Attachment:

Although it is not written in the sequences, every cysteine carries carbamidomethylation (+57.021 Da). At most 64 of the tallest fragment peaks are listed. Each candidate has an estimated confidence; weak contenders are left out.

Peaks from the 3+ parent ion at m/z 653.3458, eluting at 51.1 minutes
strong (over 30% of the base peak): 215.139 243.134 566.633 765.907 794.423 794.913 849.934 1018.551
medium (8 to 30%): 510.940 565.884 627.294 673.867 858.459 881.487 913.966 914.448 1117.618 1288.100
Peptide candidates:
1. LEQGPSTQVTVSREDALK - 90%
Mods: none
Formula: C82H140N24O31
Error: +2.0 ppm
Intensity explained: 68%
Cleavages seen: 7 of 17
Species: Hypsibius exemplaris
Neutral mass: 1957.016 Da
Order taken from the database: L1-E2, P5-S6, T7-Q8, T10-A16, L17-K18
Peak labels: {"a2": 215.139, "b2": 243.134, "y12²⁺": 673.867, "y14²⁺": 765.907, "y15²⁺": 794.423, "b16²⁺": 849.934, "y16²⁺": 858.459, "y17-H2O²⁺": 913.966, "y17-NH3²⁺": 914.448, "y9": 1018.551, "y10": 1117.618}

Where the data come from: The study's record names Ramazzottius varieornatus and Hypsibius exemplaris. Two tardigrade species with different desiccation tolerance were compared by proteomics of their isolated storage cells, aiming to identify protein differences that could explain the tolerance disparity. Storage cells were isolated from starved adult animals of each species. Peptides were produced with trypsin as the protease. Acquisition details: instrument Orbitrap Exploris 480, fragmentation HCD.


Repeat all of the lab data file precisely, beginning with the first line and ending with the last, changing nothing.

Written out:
Although it is not written in the sequences, every cysteine carries carbamidomethylation (+57.021 Da). At most 64 of the tallest fragment peaks are listed. Each candidate has an estimated confidence; weak contenders are left out.

Peaks from the 3+ parent ion at m/z 653.3458, eluting at 51.1 minutes
strong (over 30% of the base peak): 215.139 243.134 566.633 765.907 794.423 794.913 849.934 1018.551
medium (8 to 30%): 510.940 565.884 627.294 673.867 858.459 881.487 913.966 914.448 1117.618 1288.100
Peptide candidates:
1. LEQGPSTQVTVSREDALK - 90%
Mods: none
Formula: C82H140N24O31
Error: +2.0 ppm
Intensity explained: 68%
Cleavages seen: 7 of 17
Species: Hypsibius exemplaris
Neutral mass: 1957.016 Da
Order taken from the database: L1-E2, P5-S6, T7-Q8, T10-A16, L17-K18
Peak labels: {"a2": 215.139, "b2": 243.134, "y12²⁺": 673.867, "y14²⁺": 765.907, "y15²⁺": 794.423, "b16²⁺": 849.934, "y16²⁺": 858.459, "y17-H2O²⁺": 913.966, "y17-NH3²⁺": 914.448, "y9": 1018.551, "y10": 1117.618}

Where the data come from: The study's record names Ramazzottius varieornatus and Hypsibius exemplaris. Two tardigrade species with different desiccation tolerance were compared by proteomics of their isolated storage cells, aiming to identify protein differences that could explain the tolerance disparity. Storage cells were isolated from starved adult animals of each species. Peptides were produced with trypsin as the protease. Acquisition details: instrument Orbitrap Exploris 480, fragmentation HCD.